An anterior prolapse, also called a prolapsed bladder or cystocele, is a bladder problem specific to females. It happens when the tissue between a woman’s bladder and vaginal wall weakens due to a strain. The weakening allows the tissue to stretch and the bladder bulges into the vagina, according to the Mayo Clinic


Bladder stones are caused by concentrated urine that crystalizes in the bladder. Typically, people who have problems emptying their bladder have problems with bladder stones, according to the Mayo Clinic. Though many bladder stones are so small they can barely be seen with the human eye, one man was found to have an egg-shaped bladder stone that weighed 1.7 lbs. (770 grams) and measured 4.7 inches by 3.7 inches by 3 inches (12 by 9.5 by 7.5 centimeters). This isn’t the largest bladder stone on record, though. The largest bladder stone was 7 inches long, 5 inches thick and 3.7 inches tall (17.9 by 12.7 by 9.5 cm), and weighed 4.2 lbs. (1.9 kg), according to Guinness World Records. [Related: This Man’s Bladder Stone Was Almost as Big as an Ostrich Egg]


Sometimes, there is no choice but to hold urine, but it may not be good for the bladder. “Holding your urine for a short period of time, usually up to one hour, is typically okay,” Ramin said. “However, protracted and repeated holding of urine may cause over-expansion of bladder capacity, transmission of excess pressure into the kidneys, and the inability to completely empty the bladder. These problems in turn may lead to UTI [urinary tract infection], cystitis and deterioration of kidney function.”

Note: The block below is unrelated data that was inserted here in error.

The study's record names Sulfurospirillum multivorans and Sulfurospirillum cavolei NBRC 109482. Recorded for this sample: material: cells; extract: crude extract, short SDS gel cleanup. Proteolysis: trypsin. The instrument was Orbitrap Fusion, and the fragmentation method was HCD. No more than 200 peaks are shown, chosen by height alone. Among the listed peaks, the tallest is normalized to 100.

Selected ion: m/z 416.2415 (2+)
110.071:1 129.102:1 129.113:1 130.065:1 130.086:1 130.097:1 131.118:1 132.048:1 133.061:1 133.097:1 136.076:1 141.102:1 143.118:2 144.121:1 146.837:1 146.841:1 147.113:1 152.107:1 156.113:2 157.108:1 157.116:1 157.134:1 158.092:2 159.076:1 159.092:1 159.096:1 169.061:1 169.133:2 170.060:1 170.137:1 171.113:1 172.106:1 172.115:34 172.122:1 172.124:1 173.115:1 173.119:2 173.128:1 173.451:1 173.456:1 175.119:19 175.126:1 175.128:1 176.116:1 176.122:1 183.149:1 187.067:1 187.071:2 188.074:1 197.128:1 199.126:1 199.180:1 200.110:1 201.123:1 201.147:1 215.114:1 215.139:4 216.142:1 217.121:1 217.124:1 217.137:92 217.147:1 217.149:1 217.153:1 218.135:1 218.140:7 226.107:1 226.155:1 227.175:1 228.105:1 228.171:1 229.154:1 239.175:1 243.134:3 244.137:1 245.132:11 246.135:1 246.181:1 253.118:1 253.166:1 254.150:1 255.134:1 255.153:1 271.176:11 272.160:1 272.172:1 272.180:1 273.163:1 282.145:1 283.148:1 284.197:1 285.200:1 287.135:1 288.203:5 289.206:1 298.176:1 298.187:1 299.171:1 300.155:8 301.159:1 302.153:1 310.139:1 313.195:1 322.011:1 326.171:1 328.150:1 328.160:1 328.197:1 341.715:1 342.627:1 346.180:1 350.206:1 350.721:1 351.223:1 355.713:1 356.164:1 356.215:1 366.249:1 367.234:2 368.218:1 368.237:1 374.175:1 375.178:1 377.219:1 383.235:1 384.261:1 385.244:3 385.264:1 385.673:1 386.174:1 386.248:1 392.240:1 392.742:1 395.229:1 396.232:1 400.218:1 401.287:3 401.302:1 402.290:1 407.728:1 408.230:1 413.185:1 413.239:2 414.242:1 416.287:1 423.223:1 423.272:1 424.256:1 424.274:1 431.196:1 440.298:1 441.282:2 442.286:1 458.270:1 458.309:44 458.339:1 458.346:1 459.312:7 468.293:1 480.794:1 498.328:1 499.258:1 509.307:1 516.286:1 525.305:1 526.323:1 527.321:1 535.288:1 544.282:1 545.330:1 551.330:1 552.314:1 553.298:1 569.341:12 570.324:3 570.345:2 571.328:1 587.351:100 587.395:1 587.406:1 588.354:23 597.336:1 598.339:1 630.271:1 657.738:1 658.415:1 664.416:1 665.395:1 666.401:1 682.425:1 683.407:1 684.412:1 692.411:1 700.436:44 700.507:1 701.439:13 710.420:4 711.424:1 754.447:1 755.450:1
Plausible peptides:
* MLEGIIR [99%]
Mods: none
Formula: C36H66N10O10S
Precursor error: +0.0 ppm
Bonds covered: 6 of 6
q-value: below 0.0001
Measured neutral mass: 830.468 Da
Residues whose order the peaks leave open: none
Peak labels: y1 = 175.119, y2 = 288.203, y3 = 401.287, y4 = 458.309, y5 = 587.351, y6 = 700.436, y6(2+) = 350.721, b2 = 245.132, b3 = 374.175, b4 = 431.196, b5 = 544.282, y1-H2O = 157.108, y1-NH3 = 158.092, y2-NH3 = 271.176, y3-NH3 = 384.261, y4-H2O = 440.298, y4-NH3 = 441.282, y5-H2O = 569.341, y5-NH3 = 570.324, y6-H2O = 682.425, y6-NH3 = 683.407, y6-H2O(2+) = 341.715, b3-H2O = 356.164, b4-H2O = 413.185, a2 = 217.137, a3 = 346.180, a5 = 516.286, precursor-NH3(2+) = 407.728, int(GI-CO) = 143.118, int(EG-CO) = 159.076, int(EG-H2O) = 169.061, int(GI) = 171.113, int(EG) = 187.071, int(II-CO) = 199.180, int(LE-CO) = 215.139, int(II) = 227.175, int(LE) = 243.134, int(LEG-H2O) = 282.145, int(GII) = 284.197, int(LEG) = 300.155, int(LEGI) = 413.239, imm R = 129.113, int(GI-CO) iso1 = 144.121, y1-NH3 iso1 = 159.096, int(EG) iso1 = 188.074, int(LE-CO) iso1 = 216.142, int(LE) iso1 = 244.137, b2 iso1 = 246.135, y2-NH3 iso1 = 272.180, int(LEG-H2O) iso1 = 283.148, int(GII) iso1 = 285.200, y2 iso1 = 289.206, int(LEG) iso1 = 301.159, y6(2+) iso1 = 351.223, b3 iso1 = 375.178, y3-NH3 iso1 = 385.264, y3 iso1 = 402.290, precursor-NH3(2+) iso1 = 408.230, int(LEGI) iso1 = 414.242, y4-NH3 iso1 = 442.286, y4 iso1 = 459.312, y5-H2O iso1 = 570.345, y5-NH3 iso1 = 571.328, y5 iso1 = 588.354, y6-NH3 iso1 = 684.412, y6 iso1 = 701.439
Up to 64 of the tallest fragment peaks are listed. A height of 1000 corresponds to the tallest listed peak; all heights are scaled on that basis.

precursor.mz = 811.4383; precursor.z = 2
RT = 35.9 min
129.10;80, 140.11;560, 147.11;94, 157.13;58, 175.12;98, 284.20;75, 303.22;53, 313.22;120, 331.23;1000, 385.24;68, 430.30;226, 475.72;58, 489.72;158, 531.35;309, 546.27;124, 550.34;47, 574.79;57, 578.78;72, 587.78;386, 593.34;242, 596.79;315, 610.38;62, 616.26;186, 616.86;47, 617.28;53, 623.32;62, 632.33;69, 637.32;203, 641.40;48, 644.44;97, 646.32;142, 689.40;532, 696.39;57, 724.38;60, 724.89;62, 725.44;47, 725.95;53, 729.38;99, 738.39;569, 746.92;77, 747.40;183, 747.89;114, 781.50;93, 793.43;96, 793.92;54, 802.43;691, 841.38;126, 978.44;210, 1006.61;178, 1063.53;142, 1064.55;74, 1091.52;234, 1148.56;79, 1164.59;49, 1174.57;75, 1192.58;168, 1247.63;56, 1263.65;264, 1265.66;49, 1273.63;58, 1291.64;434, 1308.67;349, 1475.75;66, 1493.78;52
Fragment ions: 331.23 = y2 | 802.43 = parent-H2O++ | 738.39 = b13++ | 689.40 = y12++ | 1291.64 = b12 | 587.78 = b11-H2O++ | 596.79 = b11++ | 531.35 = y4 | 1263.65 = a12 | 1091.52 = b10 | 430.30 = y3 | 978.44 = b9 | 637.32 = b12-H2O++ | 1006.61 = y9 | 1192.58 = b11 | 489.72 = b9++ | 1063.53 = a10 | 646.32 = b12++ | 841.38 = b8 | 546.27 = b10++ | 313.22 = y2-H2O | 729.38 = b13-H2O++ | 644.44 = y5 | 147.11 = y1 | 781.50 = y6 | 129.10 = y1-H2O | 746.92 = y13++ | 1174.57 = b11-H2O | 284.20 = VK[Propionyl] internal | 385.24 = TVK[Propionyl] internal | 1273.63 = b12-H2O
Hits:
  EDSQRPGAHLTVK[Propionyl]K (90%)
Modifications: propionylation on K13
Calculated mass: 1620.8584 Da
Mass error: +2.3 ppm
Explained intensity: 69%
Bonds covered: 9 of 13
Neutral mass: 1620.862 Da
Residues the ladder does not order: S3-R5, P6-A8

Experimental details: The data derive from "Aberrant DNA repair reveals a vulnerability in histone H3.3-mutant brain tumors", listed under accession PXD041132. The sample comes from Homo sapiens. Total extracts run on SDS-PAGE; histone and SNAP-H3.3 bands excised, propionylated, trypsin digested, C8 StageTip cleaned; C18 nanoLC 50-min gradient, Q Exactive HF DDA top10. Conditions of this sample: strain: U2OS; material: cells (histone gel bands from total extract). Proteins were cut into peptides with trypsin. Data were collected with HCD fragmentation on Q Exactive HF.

Drinking plenty of water throughout the day can also help prevent bladder stones by preventing the concentration of minerals that cause the stones. The Mayo Clinic suggests asking a medical profession about how much water the body needs according to age, size and activity level.


Editor’s Note: If you’d like more information on this topic, we recommend the following book:


Parts of the human body


Systems of the human body


Additional resources



Source link

Leave a Reply

Your email address will not be published. Required fields are marked *

WP Facebook Auto Publish Powered By : XYZScripts.com